We don't know exactly what kind of car you have: a family car, an economical commuter car, a sweet vintage ride or a modern gas-electric hybrid. But we do know one thing: You probably put a good deal of your hard-earned money into it, and keeping it running well matters to you. Sadly, though, fewer and fewer people have good old-fashioned mechanic's skills these days. In part, it's because cars have changed -- they're more fuel-efficient, create less in the way of emissions, and need major service less frequently than they used to. However, there's no denying that they're harder to work on. Some have diagnostics systems that need to be hooked up a computer, for example. Or key parts of the engine are hidden away, where they used to be much more accessible.
Still, the basic principles of the engine -- ones that were pioneered by automotive geniuses like Karl Benz (whose last name may be familiar to you) -- remain the same. Many things you learned years ago, in auto shop or from a gearhead relative, still hold true. So, is your engine savvy still intact? Or are you a little rusty? We've devised a quiz to help you find out. (By the way, don't worry if you're a truck owner and enthusiast -- you're still welcome; the word "car" in the title is a generalization). So let's get started! No coveralls needed; just sharp wits!
Even if you hand off all repairs to a mechanic, you've almost certainly used a dipstick before. It rests in the oil pan and, when pulled out, shows you the oil level. Because it's so often used by non-mechanics, the handle is usually brightly-colored.
You've probably heard someone refer to "forty-weight" oil, talking about 10-40 or 5-40 engine oil. Some wits also refer to the black coffee in the auto shop's waiting room as "forty-weight" -- which, if you've ever had it, you'll know seems fair.
There are several filters in an engine; impurities must be removed from oil, fuel and air. Even brake fluid has a small filter in its repository to keep anything from getting in and gumming it up.
Doesn't sound like very much, does it? Surprisingly, the number of volts in the car's battery isn't much more than that which powers your household smoke alarm. This is because another auto part intensifies the charge. Which part? Funny you should ask ...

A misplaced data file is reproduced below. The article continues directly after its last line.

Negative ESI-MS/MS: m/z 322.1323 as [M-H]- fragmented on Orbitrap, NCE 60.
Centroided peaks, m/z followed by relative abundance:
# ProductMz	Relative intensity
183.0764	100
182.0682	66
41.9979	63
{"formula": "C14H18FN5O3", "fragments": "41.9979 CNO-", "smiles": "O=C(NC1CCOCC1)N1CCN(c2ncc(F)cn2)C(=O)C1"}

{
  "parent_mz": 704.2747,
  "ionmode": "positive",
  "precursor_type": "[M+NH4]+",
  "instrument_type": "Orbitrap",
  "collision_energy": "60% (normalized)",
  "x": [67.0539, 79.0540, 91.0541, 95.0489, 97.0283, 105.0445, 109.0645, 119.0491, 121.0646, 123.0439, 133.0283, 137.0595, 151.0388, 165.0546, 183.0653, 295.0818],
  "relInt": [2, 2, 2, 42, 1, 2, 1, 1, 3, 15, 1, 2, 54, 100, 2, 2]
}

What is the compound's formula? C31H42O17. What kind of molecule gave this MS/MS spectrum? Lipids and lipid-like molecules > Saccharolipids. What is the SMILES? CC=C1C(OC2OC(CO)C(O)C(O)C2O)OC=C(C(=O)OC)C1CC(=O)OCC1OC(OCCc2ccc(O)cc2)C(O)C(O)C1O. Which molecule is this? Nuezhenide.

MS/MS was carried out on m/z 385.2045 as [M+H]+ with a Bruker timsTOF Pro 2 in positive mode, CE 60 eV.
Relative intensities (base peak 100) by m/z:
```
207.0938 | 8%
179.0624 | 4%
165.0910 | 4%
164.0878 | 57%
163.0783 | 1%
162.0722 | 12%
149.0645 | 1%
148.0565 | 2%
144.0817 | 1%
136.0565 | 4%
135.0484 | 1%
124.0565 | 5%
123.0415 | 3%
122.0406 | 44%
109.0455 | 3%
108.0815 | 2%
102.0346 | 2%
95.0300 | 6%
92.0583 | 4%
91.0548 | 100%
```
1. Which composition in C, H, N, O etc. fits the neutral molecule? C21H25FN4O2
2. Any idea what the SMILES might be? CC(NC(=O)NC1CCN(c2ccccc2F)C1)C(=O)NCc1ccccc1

The ignition coil intensifies the voltage from about 13 to the thousands of volts that the spark plugs require. If you chose "spark plugs," they are an essential part of the car's electrical workings, igniting the fuel-air-mixture ... but they don't increase the battery's voltage.
Of course, it's the firewall. As the name suggests, it provides the car's passengers protection from the heat generated by the engine, as well as from harm in the case of an engine fire.
Carburetion is becoming a thing of the past. Fuel injection is more efficient, and became common in production cars in the 1980s. Admittedly, car buffs like carburetors -- having rebuilt one is a point of pride for amateur mechanics.
Chiefly, the oil lubricates the engine. But this also keeps engine parts from overheating (because friction), and picks up particles of dirt along the way. Of course, this last function wouldn't be of any use without the vital oil filter.
As in your home, electrical circuits in your car have fuses, and they "blow" rather than let a circuit become overloaded. If an engine part, or part of the car's accessories like the sound system abruptly stops working, check the fuse box.
Once the fuel pump stops delivering gasoline to the engine, it's over. Of course, the pump itself might not have failed, but the fuse for the circuit that powers the fuel pump might have blown, so check that first.
Technically, a fuel-air mixture is created just outside the cylinder and sprayed into it through the intake ports. We'd go into greater detail about what happens from there, but we'd be giving away the answers to future questions!
In auto engines, there are three configurations for the cylinders. "Flat" is also sometimes referred to as "boxer." while "V" is only used with engines of six cylinders or more.
Bearings are little metal parts that make larger parts run more smoothly together. In this way, they reduce friction and heat. They're so important that they're found in multiple places in an engine.
Bushings are rubber or polyurethane cushions in the suspension system, outside the engine compartment. We include them here because they're easy to confuse with "bearings."